Approximately nine of ten survivors had consulted PCPs in the 3 years preceding the attacks. We do not know whether these PCPs were the survivors’ regular GP, but one of the intentions of the regular GP scheme is that each inhabitant should have a regular GP to strengthen the continuity of care. Studies suggest that having a long-lasting patient relationship with a regular GP is associated with positive health-related outcomes [45, 46]. This may also be valuable to ensure good post-disaster follow-up, as regular GPs may have valuable knowledge about the survivors’ previous health problems and social situation, and may be important in the coordination and continuity of care throughout and beyond follow-up within MHS. Still, a study of a GP-based follow-up of Scandinavian survivors of the 2004 East Asian Tsunami catastrophe indicated that it may be challenging to organize a proactive post-disaster follow-up through the regular GPs .
The utilization of PCP and MHS after terrorist attacks could be different in countries with other health systems and/or different psychosocial care responses to terrorist attacks . For instance, studies based on self-reported healthcare utilization suggest that the utilization of GPs was less common in survivors of the 13 November attacks in Paris, France than in survivors of the Utøya attack [24,25,26]. In France, psychosocial care the first month after terrorist attacks is provided by emergency psychosocial units mainly composed of specialized mental health personnel such as psychiatrists, psychologists and psychiatric nurses . Furthermore, there is a different compensation system where patients may consult specialized mental health services directly and still get some, yet a smaller percentage, of the fees covered than when referred from a regular GP or other regular physician . These factors may also impact the pattern of healthcare utilization after terrorist attacks. Examples of other countries than Norway that have a gatekeeping system with regular GP schemes, include the UK, the Netherlands and Denmark .
When we looked at openly available data on PCP consultations in the general population in Norway in the similar age spans 16–19 and 20–29 years, we observed that the consultations rates were generally higher for girls and women than men, which was also observed in our study . Furthermore, these population data indicated that a very slight increase over time might be expected due to both increased age of the sample and a general tendency of increased use of PCP. This increase was also observed for PCP consultations with psychological reasons for encounter in the general population . Nevertheless, the increases observed in the survivors after the terrorist attack were much larger than the slight increases over time observed in the general population.
Strengths and limitations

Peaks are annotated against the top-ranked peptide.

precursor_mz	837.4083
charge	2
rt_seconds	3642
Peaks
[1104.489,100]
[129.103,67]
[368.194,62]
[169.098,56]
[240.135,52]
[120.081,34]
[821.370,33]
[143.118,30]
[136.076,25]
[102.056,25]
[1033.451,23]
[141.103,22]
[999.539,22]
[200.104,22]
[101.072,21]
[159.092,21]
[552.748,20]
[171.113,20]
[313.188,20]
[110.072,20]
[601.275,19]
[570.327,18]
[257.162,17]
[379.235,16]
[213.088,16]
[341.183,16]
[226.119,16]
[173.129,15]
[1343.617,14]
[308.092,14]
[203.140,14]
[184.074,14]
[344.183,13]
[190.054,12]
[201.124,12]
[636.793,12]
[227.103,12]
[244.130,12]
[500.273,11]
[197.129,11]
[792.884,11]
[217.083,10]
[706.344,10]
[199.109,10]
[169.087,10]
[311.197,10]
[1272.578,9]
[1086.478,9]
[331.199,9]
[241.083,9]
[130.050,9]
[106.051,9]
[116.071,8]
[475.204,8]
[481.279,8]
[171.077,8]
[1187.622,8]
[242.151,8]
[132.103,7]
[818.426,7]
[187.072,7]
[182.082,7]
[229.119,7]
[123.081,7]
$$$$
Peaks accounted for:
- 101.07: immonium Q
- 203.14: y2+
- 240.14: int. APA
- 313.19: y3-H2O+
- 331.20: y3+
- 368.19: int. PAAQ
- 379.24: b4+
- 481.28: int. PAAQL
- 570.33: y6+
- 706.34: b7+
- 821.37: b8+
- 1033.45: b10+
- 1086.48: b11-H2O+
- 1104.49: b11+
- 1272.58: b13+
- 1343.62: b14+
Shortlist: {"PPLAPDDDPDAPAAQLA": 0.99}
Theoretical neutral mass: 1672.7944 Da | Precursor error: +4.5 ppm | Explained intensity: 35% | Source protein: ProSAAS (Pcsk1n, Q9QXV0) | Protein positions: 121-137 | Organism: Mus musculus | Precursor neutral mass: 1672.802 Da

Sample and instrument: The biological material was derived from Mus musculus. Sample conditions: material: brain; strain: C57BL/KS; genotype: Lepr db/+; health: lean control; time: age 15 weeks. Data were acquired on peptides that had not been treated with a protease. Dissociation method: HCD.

This study provided detailed and continuous data on young survivors’ utilization of different types of health services before and after exposure to a terrorist attack. Using register-based data, we obtained objective information on the frequency and timing of healthcare utilization, as well as the type of healthcare used. In contrast to studies based on self-reports, these data are more specific and not prone to recall bias. Another strength of this study was the sample consisting of approximately half female and male survivors of young age exposed to the same severe and potentially traumatic event. The fact that the study participants were exposed simultaneously made it possible to compare some healthcare utilization measures with openly available healthcare data from the general population in similar age groups in the same period [52, 53]. Several limitations also apply to this study. We could not assess the quality of the care provided or whether the healthcare utilization corresponded to the healthcare needs. A prior study has in fact indicated that there were survivors who reported receiving either less or more healthcare than they needed . Moreover, we did not have register-based data on the utilization of private healthcare fully paid by the patient. Nevertheless, self-reported information from the survivors indicated that most of them never consulted private practitioners without reimbursement. Furthermore, our assessment of the survivors’ reason for encounter with primary care physicians relied on the physicians’ classification of the consultation. The survivors may have consulted a PCP for several and different reasons, and we do not know to what extent the PCP correctly and exhaustively coded reasons for encounter. The fact that the PCP and MHS practitioners were aware of the survivors’ exposure to the terrorist attacks, may also have increased the likelihood of setting a diagnosis of PTSD or other psychiatric diagnoses, and increased the likelihood of referral to MHS. This study included 52% of the survivors of the Utøya attack who participated in the third study wave, and biases may have occurred. Prior research has demonstrated that there were no statistically significant differences between participants and non-participants in the Utøya study according to gender, age, hospitalization after the attack or peripheral residence [29, 30]. Survivors who were lost to follow-up after the two first study waves were significantly more often of non-Norwegian origin than participants in the third study wave, but they did not significantly differ with respect to levels of posttraumatic stress reactions or anxiety/depression symptoms . However, participation in the study may have resulted in referrals to health services if unmet needs were detected during the interviews. This could potentially have increased the likelihood of long-term health service utilization among participants compared to non-participants. On the other hand, survivors with high levels of symptoms and health service utilization may have been less likely to participate in the study. Hence, potential biases could have caused an under- or overestimation of the health service utilization in this study.